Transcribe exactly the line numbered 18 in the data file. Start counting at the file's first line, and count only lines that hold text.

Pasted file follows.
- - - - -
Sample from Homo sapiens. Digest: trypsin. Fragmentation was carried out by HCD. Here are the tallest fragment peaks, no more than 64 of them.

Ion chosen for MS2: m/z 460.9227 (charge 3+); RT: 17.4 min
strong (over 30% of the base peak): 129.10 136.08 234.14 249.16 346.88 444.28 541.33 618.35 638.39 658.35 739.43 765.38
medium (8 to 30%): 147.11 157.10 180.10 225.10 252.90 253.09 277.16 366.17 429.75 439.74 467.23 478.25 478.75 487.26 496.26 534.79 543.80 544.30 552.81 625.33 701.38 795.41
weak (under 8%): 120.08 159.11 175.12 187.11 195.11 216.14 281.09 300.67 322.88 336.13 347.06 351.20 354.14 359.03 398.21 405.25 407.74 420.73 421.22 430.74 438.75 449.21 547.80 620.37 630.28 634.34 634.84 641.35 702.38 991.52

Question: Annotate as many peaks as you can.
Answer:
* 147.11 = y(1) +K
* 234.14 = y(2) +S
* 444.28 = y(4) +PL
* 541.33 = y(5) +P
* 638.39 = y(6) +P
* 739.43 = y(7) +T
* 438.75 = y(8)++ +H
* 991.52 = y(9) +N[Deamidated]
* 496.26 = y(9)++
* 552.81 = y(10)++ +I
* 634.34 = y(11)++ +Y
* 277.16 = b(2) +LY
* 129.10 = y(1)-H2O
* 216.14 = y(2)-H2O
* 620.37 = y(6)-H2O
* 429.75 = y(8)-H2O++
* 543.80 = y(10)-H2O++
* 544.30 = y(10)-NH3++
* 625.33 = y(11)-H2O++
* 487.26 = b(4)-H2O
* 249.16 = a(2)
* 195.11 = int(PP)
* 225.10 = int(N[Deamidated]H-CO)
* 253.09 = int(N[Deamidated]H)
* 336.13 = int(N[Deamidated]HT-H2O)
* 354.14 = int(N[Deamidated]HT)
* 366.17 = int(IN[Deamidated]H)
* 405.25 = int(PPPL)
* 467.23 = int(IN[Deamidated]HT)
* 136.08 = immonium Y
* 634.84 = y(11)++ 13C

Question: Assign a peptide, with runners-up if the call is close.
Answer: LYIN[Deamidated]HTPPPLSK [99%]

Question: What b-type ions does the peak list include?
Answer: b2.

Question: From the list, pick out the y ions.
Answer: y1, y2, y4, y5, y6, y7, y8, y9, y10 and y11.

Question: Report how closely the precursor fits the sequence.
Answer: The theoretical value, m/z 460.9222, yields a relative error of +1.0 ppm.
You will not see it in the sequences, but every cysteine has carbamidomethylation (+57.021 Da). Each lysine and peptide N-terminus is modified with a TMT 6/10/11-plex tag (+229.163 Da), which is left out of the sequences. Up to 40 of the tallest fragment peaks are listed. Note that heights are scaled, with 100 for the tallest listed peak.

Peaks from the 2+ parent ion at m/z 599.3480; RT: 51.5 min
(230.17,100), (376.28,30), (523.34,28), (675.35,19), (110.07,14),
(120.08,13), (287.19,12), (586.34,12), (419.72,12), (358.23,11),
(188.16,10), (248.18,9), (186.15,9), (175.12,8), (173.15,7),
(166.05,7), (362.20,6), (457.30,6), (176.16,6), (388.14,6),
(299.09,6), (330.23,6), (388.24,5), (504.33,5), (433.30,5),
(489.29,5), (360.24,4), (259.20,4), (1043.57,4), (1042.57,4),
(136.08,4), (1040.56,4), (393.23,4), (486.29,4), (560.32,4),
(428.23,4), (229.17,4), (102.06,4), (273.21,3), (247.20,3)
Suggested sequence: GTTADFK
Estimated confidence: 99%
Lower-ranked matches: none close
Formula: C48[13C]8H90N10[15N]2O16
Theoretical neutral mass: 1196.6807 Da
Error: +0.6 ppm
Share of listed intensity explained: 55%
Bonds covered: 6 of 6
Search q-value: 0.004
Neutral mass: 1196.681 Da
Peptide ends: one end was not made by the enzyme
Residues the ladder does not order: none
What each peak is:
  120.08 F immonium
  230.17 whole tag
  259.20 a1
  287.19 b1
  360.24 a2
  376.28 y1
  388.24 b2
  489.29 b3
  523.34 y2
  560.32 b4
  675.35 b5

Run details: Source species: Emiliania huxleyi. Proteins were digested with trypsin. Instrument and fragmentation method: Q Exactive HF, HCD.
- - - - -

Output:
* 634.34 = y(11)++ +Y